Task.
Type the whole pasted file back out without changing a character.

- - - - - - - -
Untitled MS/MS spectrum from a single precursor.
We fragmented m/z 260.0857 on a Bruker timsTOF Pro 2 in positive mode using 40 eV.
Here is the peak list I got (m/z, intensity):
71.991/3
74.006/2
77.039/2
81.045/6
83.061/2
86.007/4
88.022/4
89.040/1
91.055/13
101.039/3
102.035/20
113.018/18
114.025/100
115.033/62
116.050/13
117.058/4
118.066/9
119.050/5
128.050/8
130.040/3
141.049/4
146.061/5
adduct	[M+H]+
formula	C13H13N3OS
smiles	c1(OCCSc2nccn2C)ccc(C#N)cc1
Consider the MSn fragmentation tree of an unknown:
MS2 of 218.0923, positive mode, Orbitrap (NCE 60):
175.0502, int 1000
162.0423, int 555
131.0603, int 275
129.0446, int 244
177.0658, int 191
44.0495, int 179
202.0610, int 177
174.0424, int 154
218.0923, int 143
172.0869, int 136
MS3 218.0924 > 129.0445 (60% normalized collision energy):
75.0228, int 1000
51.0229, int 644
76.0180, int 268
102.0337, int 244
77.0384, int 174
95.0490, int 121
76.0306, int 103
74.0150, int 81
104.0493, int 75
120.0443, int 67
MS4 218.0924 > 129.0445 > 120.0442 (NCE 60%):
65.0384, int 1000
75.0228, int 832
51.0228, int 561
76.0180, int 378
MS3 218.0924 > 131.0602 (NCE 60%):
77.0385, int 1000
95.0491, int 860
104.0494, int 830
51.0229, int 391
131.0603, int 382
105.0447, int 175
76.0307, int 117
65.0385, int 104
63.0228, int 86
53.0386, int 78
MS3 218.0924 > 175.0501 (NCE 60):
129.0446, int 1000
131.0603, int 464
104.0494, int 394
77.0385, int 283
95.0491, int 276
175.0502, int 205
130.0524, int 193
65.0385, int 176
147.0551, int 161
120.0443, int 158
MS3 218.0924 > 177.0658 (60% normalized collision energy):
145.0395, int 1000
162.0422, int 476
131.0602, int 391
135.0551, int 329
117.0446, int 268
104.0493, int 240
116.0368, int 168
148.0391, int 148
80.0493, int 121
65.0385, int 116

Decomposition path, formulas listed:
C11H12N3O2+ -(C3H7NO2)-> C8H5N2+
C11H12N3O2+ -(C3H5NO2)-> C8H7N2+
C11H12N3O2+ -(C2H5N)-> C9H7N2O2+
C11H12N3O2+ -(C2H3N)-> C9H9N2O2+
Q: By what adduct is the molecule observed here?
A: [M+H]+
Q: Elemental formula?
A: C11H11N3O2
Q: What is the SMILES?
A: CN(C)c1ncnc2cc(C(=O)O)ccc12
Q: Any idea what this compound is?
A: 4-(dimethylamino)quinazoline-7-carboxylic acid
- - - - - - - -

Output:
Untitled MS/MS spectrum from a single precursor.
We fragmented m/z 260.0857 on a Bruker timsTOF Pro 2 in positive mode using 40 eV.
Here is the peak list I got (m/z, intensity):
71.991/3
74.006/2
77.039/2
81.045/6
83.061/2
86.007/4
88.022/4
89.040/1
91.055/13
101.039/3
102.035/20
113.018/18
114.025/100
115.033/62
116.050/13
117.058/4
118.066/9
119.050/5
128.050/8
130.040/3
141.049/4
146.061/5
adduct	[M+H]+
formula	C13H13N3OS
smiles	c1(OCCSc2nccn2C)ccc(C#N)cc1
Consider the MSn fragmentation tree of an unknown:
MS2 of 218.0923, positive mode, Orbitrap (NCE 60):
175.0502, int 1000
162.0423, int 555
131.0603, int 275
129.0446, int 244
177.0658, int 191
44.0495, int 179
202.0610, int 177
174.0424, int 154
218.0923, int 143
172.0869, int 136
MS3 218.0924 > 129.0445 (60% normalized collision energy):
75.0228, int 1000
51.0229, int 644
76.0180, int 268
102.0337, int 244
77.0384, int 174
95.0490, int 121
76.0306, int 103
74.0150, int 81
104.0493, int 75
120.0443, int 67
MS4 218.0924 > 129.0445 > 120.0442 (NCE 60%):
65.0384, int 1000
75.0228, int 832
51.0228, int 561
76.0180, int 378
MS3 218.0924 > 131.0602 (NCE 60%):
77.0385, int 1000
95.0491, int 860
104.0494, int 830
51.0229, int 391
131.0603, int 382
105.0447, int 175
76.0307, int 117
65.0385, int 104
63.0228, int 86
53.0386, int 78
MS3 218.0924 > 175.0501 (NCE 60):
129.0446, int 1000
131.0603, int 464
104.0494, int 394
77.0385, int 283
95.0491, int 276
175.0502, int 205
130.0524, int 193
65.0385, int 176
147.0551, int 161
120.0443, int 158
MS3 218.0924 > 177.0658 (60% normalized collision energy):
145.0395, int 1000
162.0422, int 476
131.0602, int 391
135.0551, int 329
117.0446, int 268
104.0493, int 240
116.0368, int 168
148.0391, int 148
80.0493, int 121
65.0385, int 116

Decomposition path, formulas listed:
C11H12N3O2+ -(C3H7NO2)-> C8H5N2+
C11H12N3O2+ -(C3H5NO2)-> C8H7N2+
C11H12N3O2+ -(C2H5N)-> C9H7N2O2+
C11H12N3O2+ -(C2H3N)-> C9H9N2O2+
Q: By what adduct is the molecule observed here?
A: [M+H]+
Q: Elemental formula?
A: C11H11N3O2
Q: What is the SMILES?
A: CN(C)c1ncnc2cc(C(=O)O)ccc12
Q: Any idea what this compound is?
A: 4-(dimethylamino)quinazoline-7-carboxylic acid